In this bulletin:
- Crop & Pest Update
- North American Strawberry Growers Association Summer Tour
Strawberries: After a couple days of hot weather last week we’re having great weather for strawberries. Harvest began last week on row-covered June-bearing strawberries, and strawberries that weren’t row covered will start to be picked this week. Malwina is beginning to bloom- don’t forget this late variety. A separate spray is likely needed for disease and tarnished plant bug control.
Overwintered day-neutral strawberries are being picked and the fruit is looking good. Make sure to pinch off the bloom on new day-neutrals until there are well established- approximately 4-6 leaves present
Disease: For June-bearing strawberries rotate between Switch and a group M for anthracnose and botrytis control during bloom. Spraying after bloom for anthracnose and botrytis is only needed if there are warm & wet conditions. Do not rely on group 11s alone.
For day-neutral growers use a group M when possible- there is a 6-day REI for captan and maestro. During harvest rotate between Switch (group 12+9), Diplomat (19) and Quadris Top (11+3)- use Switch when there is high pressure. Miravis Prime (7+12) is a new product registered for botrytis control on strawberries, and also has some efficacy on anthracnose. Do not make more than three applications of fludioxonil-containing products (eg Switch, Miravis Prime, Scholar) on strawberries per year.
- Tarnished plant bug: TPB activity has increased a lot in the last week, especially in day-neutral fields. Rimon, Assail, Cormoran or Beleaf can be applied at this time to control TPB.
- Thrips: have been found in some fields- Monitor for thrips in June-bearing and day-neutral fields. If your tapping trays are collecting a lot of thrips blow gently on the bloom to see if thrips crawl out. If control is needed consider using Delegate, Exirel or Harvanta- these products only provide suppression.
- Cyclamen mite: If you are seeing cyclamen mite damage in your fields prepare to apply a miticide after bloom if needed. Keep in mind the 10-14 day interval between captan and Agri-mek. To confirm it is cyclamen mite look at the youngest leaves. They will look tough, crinkled and crispy and the mite eggs will look like piles of salt inside the folded leaves. Your options are Agri-mek or Vegol Crop Oil. Spray the entire block or the entire variety where you are finding mites and damage. If you are not spraying after bloom plan to spray after renovation.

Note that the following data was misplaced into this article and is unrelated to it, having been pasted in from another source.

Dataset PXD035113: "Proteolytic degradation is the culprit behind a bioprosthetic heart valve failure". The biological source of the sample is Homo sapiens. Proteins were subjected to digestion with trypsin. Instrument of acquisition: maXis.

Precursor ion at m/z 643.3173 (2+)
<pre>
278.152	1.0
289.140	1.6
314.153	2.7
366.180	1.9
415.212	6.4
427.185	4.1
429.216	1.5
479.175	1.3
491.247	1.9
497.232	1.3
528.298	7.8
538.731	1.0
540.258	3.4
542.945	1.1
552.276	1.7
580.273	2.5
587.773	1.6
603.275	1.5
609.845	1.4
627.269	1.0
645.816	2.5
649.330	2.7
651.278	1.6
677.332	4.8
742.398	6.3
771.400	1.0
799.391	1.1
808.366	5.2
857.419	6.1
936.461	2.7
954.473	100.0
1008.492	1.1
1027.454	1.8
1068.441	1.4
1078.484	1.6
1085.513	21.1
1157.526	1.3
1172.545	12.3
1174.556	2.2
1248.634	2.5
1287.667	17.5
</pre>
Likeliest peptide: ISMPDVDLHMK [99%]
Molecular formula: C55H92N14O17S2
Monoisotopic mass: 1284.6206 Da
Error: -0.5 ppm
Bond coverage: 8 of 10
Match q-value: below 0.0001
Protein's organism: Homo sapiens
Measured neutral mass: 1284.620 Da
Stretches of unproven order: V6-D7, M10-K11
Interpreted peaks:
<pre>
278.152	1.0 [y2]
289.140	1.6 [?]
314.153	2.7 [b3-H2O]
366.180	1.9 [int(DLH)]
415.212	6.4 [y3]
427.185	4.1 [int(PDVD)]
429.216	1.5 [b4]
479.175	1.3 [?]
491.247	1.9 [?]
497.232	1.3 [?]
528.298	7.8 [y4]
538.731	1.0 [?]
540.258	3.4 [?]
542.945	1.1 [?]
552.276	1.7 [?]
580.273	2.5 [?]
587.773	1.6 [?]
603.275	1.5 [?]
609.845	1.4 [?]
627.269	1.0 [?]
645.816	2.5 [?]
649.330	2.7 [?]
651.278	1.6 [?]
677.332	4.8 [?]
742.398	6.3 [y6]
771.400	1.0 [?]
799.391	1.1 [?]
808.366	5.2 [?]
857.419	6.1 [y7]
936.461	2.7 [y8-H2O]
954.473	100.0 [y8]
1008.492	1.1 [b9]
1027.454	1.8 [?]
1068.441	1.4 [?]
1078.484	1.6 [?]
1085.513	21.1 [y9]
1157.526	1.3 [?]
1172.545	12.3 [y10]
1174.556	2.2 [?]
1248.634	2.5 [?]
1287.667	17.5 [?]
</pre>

- New plantings: Watch for flea beetles in new fields. Some of the insecticides applied for aphids will also provide some control of flea beetles, including Assail, Cygon or Lagon. Malathion may also provide some efficacy when applied for leafhoppers.
Blueberries: are at bloom to petal fall across the province.
Cranberry fruitworm and cherry fruitworm: spray for these fruitworms at petal fall. You will need 1-2 well timed insecticides for cranberry fruitworm and cherry fruitworm control. Watch for spongy moth larvae as well- the larvae I’ve seen are approaching the period when they are too big for a Bt product now. Once larvae reach 2.5 cm or more and develop distinctive yellow markings on their head capsule they are no longer susceptible to a Bt. product. Insecticides applied for leafrollers will also have some activity on gypsy moth larvae.
Scale: Check bushes that have had scale infestations in the past for scale crawlers by using black sticky tape. Insecticides are most effective at the crawler stage, so it’s important to control when crawlers are active. Wait until after bloom to apply an insecticide.
Raspberries: Raspberries are starting to bloom. Flower buds are susceptible to raspberry fruitworm and strawberry clipper weevil. If there are no signs of beetles or leaf shredding an insecticide isn’t needed until after bloom. Do not apply an insecticide during bloom.
North American Strawberry Growers Association Summer Tour- coming to a farm near you. The NASGA summer tour is in Ontario this year August 16-17th, and will visit 8 farms in southern Ontario. For more information visit: Summer Farm Tours, North American Strawberry Growers Association (nasga.org)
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